excess-profits, estate, and gift tax rates were increased 10 percent.
In the individual income tax, the defense tax was 10 percent of the
basic tax or of net income after tax, whichever was less. With
the principal exceptions of regulatory taxes and taxes on tobacco
(other than cigarettes) and communication facilities, increases were
also made in other internal revenue taxes. The rate of increase,
generally 10 percent, varied from S% percent in the case of the cigarette
tax to 50 percent in the case of the gasoline tax. The exemption on
the tax on admissions was lowered from 40 cents to 20 cents.



22

REPORT OF THE SECRETARY OF THE TREASURY

Receipts in the fiscal year 1940 were not affected by the Revenue
Act of 1940 except indirectly as taxable activity was advanced in
anticipation of the higher rates effective in the next fiscal year.
Expenditures from general and special accounts

Fiscal year 1940
Total expenditures of the Federal Government from general and
special accounts excluding debt retirement amounted to $8,998
mUlions in the fiscal year 1940, an increase of $291 millions over the
preceding year. Included in the expenditures for 1940 was $120
millions applicable to the fiscal year 1939 to restore the capital of the
Commodity Credit Corporation, a payment made in accordance with
the act of August 9, 1939. If this is taken into account, the actual
increase in expenditures for 1940 is $51 millions. The distribution
of the total expenditures by major functions is shown in table 8 on
page 652, and in chart 3. The distribution of the actual increase of
$51 millions is shown below.
Items showing increase:
National defense
:
Departmental
Interest on public debt
Aid to agriculture
.
Grants to States under the Social Security Act
Other
Items showing decrease:
Relief and work relief
Public works

._.
.._

Amount
(in miUions of doUars)
396
106
:__ 100
' 92
36
60
790

.
.

695
44

739

Net increase
_
51
1 After adjustment of payment to restore capital of Commodity Credit Corporation applicable to the
flscal year 1939.

I t should be noted that in this review of expenditures for 1940,
and also in the review of expenditures for the years 1933 to 1940,
which follows, the basis used is the classification shown in the table
on page 652, wherein expenditures are grouped by major objects of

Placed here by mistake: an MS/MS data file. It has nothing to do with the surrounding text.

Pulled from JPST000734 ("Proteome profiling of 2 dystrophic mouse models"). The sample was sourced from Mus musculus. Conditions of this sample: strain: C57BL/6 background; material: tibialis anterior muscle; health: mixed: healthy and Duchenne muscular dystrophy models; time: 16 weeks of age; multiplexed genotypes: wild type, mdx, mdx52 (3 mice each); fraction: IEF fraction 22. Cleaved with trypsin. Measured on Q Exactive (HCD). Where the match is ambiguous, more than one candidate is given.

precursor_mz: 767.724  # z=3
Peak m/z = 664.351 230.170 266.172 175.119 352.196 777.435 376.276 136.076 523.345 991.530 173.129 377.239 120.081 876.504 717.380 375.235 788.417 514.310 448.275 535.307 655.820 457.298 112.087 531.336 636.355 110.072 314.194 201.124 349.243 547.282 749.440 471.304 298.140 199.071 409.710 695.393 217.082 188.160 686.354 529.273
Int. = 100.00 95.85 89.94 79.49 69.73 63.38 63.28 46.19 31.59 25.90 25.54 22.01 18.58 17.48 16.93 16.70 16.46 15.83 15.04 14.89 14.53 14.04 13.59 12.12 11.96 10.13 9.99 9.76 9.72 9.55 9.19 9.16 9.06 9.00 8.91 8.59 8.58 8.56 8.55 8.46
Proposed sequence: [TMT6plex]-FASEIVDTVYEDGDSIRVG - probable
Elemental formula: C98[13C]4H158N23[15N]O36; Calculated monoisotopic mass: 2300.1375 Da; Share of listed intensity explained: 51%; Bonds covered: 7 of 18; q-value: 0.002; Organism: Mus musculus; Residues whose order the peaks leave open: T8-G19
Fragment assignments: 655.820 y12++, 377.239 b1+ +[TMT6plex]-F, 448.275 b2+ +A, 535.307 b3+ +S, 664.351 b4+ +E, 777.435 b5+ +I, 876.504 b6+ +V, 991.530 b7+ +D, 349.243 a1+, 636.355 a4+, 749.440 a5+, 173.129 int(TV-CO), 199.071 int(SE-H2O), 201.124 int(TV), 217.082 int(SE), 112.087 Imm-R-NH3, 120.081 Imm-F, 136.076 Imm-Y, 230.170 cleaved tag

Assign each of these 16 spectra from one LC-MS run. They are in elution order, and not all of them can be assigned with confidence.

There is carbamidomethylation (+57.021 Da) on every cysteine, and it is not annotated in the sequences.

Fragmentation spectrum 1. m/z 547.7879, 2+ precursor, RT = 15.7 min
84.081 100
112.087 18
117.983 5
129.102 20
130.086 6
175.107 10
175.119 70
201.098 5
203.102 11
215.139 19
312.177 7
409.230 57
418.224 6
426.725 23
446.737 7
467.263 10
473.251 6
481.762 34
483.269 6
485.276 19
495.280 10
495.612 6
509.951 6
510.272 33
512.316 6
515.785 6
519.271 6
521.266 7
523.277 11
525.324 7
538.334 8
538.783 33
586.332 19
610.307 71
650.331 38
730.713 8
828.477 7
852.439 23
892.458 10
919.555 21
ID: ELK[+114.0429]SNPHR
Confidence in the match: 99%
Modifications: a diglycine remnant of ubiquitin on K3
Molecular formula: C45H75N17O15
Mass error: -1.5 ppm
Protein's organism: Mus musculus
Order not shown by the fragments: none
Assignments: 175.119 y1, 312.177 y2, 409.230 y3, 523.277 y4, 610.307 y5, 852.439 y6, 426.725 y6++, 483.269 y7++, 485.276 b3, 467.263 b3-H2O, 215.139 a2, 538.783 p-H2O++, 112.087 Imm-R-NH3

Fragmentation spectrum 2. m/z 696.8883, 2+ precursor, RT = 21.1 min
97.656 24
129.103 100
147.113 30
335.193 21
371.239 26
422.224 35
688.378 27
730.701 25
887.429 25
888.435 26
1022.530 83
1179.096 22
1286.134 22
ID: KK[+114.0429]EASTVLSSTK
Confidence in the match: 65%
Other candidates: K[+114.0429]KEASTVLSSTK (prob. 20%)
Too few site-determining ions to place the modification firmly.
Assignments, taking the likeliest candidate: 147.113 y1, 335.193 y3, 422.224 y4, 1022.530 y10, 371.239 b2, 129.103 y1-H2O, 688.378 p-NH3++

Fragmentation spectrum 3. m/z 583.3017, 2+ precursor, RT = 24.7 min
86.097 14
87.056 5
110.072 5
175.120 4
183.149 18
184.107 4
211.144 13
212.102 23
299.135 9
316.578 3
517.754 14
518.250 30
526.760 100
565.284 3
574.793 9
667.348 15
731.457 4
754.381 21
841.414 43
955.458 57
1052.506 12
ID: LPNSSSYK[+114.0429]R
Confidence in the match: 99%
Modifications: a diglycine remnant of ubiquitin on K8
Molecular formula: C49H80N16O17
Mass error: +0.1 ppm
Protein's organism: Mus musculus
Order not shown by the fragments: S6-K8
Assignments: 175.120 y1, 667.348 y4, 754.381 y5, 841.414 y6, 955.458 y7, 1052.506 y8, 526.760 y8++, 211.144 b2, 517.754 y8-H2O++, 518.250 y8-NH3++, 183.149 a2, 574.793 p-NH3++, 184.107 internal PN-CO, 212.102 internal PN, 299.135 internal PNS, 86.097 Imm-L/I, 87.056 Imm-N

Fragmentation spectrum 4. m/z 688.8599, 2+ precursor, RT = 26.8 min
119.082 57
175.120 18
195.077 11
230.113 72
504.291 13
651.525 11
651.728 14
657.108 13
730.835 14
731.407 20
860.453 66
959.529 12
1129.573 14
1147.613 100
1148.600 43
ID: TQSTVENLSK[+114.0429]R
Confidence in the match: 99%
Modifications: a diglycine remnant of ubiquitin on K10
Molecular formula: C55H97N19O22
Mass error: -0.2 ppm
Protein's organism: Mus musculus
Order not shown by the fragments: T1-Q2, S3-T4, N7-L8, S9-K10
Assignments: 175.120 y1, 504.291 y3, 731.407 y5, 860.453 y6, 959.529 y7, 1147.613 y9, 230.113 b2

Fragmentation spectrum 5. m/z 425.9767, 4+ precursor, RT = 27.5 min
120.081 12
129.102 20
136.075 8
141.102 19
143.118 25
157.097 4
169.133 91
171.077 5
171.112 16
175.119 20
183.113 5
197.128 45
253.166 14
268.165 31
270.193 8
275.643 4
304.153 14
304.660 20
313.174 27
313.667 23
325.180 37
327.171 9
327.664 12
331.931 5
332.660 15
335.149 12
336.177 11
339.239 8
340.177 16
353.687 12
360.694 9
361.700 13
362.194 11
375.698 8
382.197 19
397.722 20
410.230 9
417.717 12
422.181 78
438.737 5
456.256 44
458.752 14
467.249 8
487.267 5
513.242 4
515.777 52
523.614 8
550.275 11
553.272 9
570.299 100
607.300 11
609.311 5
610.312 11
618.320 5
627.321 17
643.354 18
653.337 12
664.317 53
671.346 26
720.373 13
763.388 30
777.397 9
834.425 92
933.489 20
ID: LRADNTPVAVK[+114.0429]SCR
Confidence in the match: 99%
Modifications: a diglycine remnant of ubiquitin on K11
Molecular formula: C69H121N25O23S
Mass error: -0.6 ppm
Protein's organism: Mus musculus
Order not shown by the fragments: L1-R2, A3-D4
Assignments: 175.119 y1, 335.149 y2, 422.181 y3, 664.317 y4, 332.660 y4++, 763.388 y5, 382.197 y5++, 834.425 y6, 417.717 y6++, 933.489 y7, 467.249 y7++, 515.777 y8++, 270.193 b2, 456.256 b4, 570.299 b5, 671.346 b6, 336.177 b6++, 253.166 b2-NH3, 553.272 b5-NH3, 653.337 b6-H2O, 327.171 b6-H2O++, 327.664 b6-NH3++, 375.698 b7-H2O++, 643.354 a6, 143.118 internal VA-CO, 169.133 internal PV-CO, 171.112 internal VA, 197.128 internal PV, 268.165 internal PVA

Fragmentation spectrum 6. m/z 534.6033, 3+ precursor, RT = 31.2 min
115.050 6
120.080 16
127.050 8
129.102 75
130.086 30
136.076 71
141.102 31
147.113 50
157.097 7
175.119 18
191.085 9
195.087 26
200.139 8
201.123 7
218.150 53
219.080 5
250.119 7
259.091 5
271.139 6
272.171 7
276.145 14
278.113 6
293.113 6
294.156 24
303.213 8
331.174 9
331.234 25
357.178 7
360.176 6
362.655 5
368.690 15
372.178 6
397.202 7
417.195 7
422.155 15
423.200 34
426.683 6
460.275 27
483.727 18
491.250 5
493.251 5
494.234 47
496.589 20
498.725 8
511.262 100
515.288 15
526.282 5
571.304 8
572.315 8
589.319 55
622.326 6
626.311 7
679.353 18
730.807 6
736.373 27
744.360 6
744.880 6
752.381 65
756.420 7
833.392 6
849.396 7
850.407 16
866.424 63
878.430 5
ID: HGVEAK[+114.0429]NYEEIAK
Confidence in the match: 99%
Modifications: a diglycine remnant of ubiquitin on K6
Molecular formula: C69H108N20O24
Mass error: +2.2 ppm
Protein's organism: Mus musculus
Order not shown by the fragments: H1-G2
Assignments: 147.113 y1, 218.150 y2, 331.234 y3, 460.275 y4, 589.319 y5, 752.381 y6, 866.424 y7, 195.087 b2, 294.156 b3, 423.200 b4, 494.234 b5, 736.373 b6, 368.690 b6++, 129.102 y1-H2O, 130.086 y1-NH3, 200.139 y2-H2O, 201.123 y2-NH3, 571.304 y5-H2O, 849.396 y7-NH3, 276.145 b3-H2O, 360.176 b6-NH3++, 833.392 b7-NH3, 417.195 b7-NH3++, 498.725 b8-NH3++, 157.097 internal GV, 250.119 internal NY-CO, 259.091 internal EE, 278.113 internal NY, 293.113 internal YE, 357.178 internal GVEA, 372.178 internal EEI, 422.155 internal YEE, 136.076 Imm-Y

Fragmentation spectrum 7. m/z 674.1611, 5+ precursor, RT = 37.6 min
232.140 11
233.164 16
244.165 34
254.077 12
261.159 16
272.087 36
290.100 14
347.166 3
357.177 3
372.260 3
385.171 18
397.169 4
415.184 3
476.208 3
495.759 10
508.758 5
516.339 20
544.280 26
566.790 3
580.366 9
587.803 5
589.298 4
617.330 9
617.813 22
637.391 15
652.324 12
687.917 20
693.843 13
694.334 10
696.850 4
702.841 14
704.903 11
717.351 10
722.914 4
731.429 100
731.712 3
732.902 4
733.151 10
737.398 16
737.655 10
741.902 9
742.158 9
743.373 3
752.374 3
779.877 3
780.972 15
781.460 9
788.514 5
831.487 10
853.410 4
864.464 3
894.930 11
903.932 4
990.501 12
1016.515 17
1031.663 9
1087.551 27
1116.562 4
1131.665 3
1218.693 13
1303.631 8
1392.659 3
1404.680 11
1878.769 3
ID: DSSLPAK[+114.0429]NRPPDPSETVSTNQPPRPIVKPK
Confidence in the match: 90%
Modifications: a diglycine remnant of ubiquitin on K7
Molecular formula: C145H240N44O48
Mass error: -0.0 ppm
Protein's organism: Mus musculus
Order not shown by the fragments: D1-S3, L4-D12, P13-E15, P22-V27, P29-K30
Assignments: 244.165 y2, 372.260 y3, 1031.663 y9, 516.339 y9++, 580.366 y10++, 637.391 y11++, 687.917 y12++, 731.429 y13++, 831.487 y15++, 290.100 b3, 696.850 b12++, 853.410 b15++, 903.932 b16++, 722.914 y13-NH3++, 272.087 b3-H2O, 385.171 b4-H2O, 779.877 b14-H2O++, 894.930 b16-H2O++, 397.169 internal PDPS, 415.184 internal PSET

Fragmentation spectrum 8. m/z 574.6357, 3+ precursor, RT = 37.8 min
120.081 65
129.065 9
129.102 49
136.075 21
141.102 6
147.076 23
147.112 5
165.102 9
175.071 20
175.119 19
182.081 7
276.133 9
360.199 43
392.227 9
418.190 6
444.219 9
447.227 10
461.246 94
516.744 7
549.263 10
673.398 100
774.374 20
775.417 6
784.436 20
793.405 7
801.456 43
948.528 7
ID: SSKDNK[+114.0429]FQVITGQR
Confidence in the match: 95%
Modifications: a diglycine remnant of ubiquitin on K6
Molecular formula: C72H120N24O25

expenditures, such as national defense, veterans' pensions and benefits, aid to agriculture, relief and work relief, public works, etc.
Where reference is made to departmental expenditures, the amounts
classified under these major objects of expenditure are excluded.
Reflected in the increase of $396 millions in the cost of national
defense are payments on account of the War Department (military),
which rose 36 percent; and payments on account of the Navy Department, which increased 32 percent.
The increase of $106 millions in departmental expenses was due
principally to the large expenditures of the United States Maritime
Commission for the construction of merchant vessels, passenger and
cargo; payments for this agency were $55 millions greater than in




REPORT OF THE SECRETARY OF THE TREASURY

23

1939. Other departments showing increases were Commerce, $17
millions (due primarily to the cost of the 1940 census); Justice, $12
millions; Treasury, $7 miUions; State, $5 millions; Civil Aeronautics
Authority, $5 millions. The Department of the Interior showed a
decrease of $7 millions.
Expenditures for aid to agriculture increased $92 mUlions in the
aggregate. Payments on account of the agricultural adjustment
program were $234 millions more in 1940 than in 1939, mainly because
of increased parity payments and increased pajonents under the SoU
Conservation and Domestic Allotment Act. Offsetting this increase
were decreases in cotton-price adjustment pa3rments, payments
under the Sugar Act of 1937, payments on account of the Agricultural
Adjustment Administration, and payments (for capital stock) to
the Federal Crop Insurance Corporation. Payments under the Farm
Tenant Act increased $15 mUlions; and net payments of the Farm
Credit Administration (payments in excess of credits) increased $2
mUlions, largely because of diminishing repajnnents by the regional
agricultural credit corporations in liquidation. On the other hand,